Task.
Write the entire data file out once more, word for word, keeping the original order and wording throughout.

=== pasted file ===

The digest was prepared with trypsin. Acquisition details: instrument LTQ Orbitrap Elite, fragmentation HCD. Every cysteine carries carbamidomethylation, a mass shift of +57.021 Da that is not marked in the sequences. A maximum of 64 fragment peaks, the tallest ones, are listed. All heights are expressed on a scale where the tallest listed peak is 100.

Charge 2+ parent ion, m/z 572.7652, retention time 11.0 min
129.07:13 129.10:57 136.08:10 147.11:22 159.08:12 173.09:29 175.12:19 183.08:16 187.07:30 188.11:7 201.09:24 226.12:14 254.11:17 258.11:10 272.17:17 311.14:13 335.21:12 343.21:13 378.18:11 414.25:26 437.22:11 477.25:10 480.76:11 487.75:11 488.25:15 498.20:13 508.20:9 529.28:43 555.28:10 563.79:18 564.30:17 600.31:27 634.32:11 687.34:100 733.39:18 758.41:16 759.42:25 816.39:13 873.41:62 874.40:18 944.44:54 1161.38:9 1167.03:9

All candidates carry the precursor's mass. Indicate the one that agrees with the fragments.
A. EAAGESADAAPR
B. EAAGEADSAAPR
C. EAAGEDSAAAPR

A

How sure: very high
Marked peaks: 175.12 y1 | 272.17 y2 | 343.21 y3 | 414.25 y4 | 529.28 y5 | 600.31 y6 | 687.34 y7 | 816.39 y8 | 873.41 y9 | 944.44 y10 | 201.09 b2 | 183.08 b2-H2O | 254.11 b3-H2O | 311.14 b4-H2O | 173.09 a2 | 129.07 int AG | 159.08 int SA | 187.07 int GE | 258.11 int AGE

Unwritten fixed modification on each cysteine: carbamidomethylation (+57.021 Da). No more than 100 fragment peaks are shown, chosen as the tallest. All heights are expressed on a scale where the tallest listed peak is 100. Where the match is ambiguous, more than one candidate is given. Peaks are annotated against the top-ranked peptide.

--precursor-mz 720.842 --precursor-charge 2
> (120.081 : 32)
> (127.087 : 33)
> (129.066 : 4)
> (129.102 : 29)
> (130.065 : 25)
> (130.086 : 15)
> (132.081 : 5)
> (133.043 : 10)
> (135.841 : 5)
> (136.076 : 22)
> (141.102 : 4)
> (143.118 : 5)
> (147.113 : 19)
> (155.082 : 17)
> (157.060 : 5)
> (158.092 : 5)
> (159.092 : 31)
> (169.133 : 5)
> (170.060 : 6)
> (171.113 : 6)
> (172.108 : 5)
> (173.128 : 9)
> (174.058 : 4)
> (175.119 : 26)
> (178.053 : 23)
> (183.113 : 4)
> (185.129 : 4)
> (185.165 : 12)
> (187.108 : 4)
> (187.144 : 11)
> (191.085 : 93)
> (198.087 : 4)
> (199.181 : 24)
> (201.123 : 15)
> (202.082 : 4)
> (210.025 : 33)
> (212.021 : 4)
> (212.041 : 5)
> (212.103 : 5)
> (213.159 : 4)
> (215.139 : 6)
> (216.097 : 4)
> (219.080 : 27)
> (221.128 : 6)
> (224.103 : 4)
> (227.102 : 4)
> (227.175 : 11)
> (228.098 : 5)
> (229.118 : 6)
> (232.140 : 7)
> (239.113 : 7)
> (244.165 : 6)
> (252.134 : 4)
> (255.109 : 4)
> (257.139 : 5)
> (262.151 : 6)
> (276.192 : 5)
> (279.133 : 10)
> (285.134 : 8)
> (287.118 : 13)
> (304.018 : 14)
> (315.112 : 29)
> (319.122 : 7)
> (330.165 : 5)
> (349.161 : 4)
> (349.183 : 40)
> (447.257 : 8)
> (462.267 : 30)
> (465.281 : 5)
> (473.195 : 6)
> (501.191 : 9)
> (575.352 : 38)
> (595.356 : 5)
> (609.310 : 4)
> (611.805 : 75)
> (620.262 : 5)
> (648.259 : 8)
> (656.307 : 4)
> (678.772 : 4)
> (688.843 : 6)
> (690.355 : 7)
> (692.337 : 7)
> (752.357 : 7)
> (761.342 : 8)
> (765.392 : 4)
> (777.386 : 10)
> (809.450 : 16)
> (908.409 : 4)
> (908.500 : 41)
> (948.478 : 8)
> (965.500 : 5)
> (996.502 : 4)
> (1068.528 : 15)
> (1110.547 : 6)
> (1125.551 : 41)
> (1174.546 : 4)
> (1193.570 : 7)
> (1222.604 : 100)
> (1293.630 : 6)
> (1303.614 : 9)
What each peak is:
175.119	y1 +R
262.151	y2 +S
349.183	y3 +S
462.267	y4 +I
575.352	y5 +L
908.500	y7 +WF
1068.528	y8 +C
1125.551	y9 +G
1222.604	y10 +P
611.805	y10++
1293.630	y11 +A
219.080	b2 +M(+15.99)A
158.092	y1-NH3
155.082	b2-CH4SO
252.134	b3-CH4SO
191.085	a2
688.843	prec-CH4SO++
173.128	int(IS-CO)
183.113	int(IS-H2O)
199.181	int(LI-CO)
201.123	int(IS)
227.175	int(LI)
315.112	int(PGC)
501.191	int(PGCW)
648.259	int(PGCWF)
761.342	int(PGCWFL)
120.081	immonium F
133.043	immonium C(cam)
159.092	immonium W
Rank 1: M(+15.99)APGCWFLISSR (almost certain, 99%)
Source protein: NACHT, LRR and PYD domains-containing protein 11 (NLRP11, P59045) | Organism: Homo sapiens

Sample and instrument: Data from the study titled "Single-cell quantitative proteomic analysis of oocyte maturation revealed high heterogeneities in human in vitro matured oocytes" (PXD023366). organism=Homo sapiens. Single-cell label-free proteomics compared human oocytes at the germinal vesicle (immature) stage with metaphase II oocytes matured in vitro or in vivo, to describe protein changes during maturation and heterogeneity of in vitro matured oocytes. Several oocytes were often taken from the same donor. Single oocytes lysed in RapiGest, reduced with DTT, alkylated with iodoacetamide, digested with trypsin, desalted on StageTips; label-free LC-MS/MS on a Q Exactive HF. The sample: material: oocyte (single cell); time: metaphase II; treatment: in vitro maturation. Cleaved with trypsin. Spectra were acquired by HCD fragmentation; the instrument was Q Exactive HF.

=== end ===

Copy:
The digest was prepared with trypsin. Acquisition details: instrument LTQ Orbitrap Elite, fragmentation HCD. Every cysteine carries carbamidomethylation, a mass shift of +57.021 Da that is not marked in the sequences. A maximum of 64 fragment peaks, the tallest ones, are listed. All heights are expressed on a scale where the tallest listed peak is 100.

Charge 2+ parent ion, m/z 572.7652, retention time 11.0 min
129.07:13 129.10:57 136.08:10 147.11:22 159.08:12 173.09:29 175.12:19 183.08:16 187.07:30 188.11:7 201.09:24 226.12:14 254.11:17 258.11:10 272.17:17 311.14:13 335.21:12 343.21:13 378.18:11 414.25:26 437.22:11 477.25:10 480.76:11 487.75:11 488.25:15 498.20:13 508.20:9 529.28:43 555.28:10 563.79:18 564.30:17 600.31:27 634.32:11 687.34:100 733.39:18 758.41:16 759.42:25 816.39:13 873.41:62 874.40:18 944.44:54 1161.38:9 1167.03:9

All candidates carry the precursor's mass. Indicate the one that agrees with the fragments.
A. EAAGESADAAPR
B. EAAGEADSAAPR
C. EAAGEDSAAAPR

A

How sure: very high
Marked peaks: 175.12 y1 | 272.17 y2 | 343.21 y3 | 414.25 y4 | 529.28 y5 | 600.31 y6 | 687.34 y7 | 816.39 y8 | 873.41 y9 | 944.44 y10 | 201.09 b2 | 183.08 b2-H2O | 254.11 b3-H2O | 311.14 b4-H2O | 173.09 a2 | 129.07 int AG | 159.08 int SA | 187.07 int GE | 258.11 int AGE

Unwritten fixed modification on each cysteine: carbamidomethylation (+57.021 Da). No more than 100 fragment peaks are shown, chosen as the tallest. All heights are expressed on a scale where the tallest listed peak is 100. Where the match is ambiguous, more than one candidate is given. Peaks are annotated against the top-ranked peptide.

--precursor-mz 720.842 --precursor-charge 2
> (120.081 : 32)
> (127.087 : 33)
> (129.066 : 4)
> (129.102 : 29)
> (130.065 : 25)
> (130.086 : 15)
> (132.081 : 5)
> (133.043 : 10)
> (135.841 : 5)
> (136.076 : 22)
> (141.102 : 4)
> (143.118 : 5)
> (147.113 : 19)
> (155.082 : 17)
> (157.060 : 5)
> (158.092 : 5)
> (159.092 : 31)
> (169.133 : 5)
> (170.060 : 6)
> (171.113 : 6)
> (172.108 : 5)
> (173.128 : 9)
> (174.058 : 4)
> (175.119 : 26)
> (178.053 : 23)
> (183.113 : 4)
> (185.129 : 4)
> (185.165 : 12)
> (187.108 : 4)
> (187.144 : 11)
> (191.085 : 93)
> (198.087 : 4)
> (199.181 : 24)
> (201.123 : 15)
> (202.082 : 4)
> (210.025 : 33)
> (212.021 : 4)
> (212.041 : 5)
> (212.103 : 5)
> (213.159 : 4)
> (215.139 : 6)
> (216.097 : 4)
> (219.080 : 27)
> (221.128 : 6)
> (224.103 : 4)
> (227.102 : 4)
> (227.175 : 11)
> (228.098 : 5)
> (229.118 : 6)
> (232.140 : 7)
> (239.113 : 7)
> (244.165 : 6)
> (252.134 : 4)
> (255.109 : 4)
> (257.139 : 5)
> (262.151 : 6)
> (276.192 : 5)
> (279.133 : 10)
> (285.134 : 8)
> (287.118 : 13)
> (304.018 : 14)
> (315.112 : 29)
> (319.122 : 7)
> (330.165 : 5)
> (349.161 : 4)
> (349.183 : 40)
> (447.257 : 8)
> (462.267 : 30)
> (465.281 : 5)
> (473.195 : 6)
> (501.191 : 9)
> (575.352 : 38)
> (595.356 : 5)
> (609.310 : 4)
> (611.805 : 75)
> (620.262 : 5)
> (648.259 : 8)
> (656.307 : 4)
> (678.772 : 4)
> (688.843 : 6)
> (690.355 : 7)
> (692.337 : 7)
> (752.357 : 7)
> (761.342 : 8)
> (765.392 : 4)
> (777.386 : 10)
> (809.450 : 16)
> (908.409 : 4)
> (908.500 : 41)
> (948.478 : 8)
> (965.500 : 5)
> (996.502 : 4)
> (1068.528 : 15)
> (1110.547 : 6)
> (1125.551 : 41)
> (1174.546 : 4)
> (1193.570 : 7)
> (1222.604 : 100)
> (1293.630 : 6)
> (1303.614 : 9)
What each peak is:
175.119	y1 +R
262.151	y2 +S
349.183	y3 +S
462.267	y4 +I
575.352	y5 +L
908.500	y7 +WF
1068.528	y8 +C
1125.551	y9 +G
1222.604	y10 +P
611.805	y10++
1293.630	y11 +A
219.080	b2 +M(+15.99)A
158.092	y1-NH3
155.082	b2-CH4SO
252.134	b3-CH4SO
191.085	a2
688.843	prec-CH4SO++
173.128	int(IS-CO)
183.113	int(IS-H2O)
199.181	int(LI-CO)
201.123	int(IS)
227.175	int(LI)
315.112	int(PGC)
501.191	int(PGCW)
648.259	int(PGCWF)
761.342	int(PGCWFL)
120.081	immonium F
133.043	immonium C(cam)
159.092	immonium W
Rank 1: M(+15.99)APGCWFLISSR (almost certain, 99%)
Source protein: NACHT, LRR and PYD domains-containing protein 11 (NLRP11, P59045) | Organism: Homo sapiens

Sample and instrument: Data from the study titled "Single-cell quantitative proteomic analysis of oocyte maturation revealed high heterogeneities in human in vitro matured oocytes" (PXD023366). organism=Homo sapiens. Single-cell label-free proteomics compared human oocytes at the germinal vesicle (immature) stage with metaphase II oocytes matured in vitro or in vivo, to describe protein changes during maturation and heterogeneity of in vitro matured oocytes. Several oocytes were often taken from the same donor. Single oocytes lysed in RapiGest, reduced with DTT, alkylated with iodoacetamide, digested with trypsin, desalted on StageTips; label-free LC-MS/MS on a Q Exactive HF. The sample: material: oocyte (single cell); time: metaphase II; treatment: in vitro maturation. Cleaved with trypsin. Spectra were acquired by HCD fragmentation; the instrument was Q Exactive HF.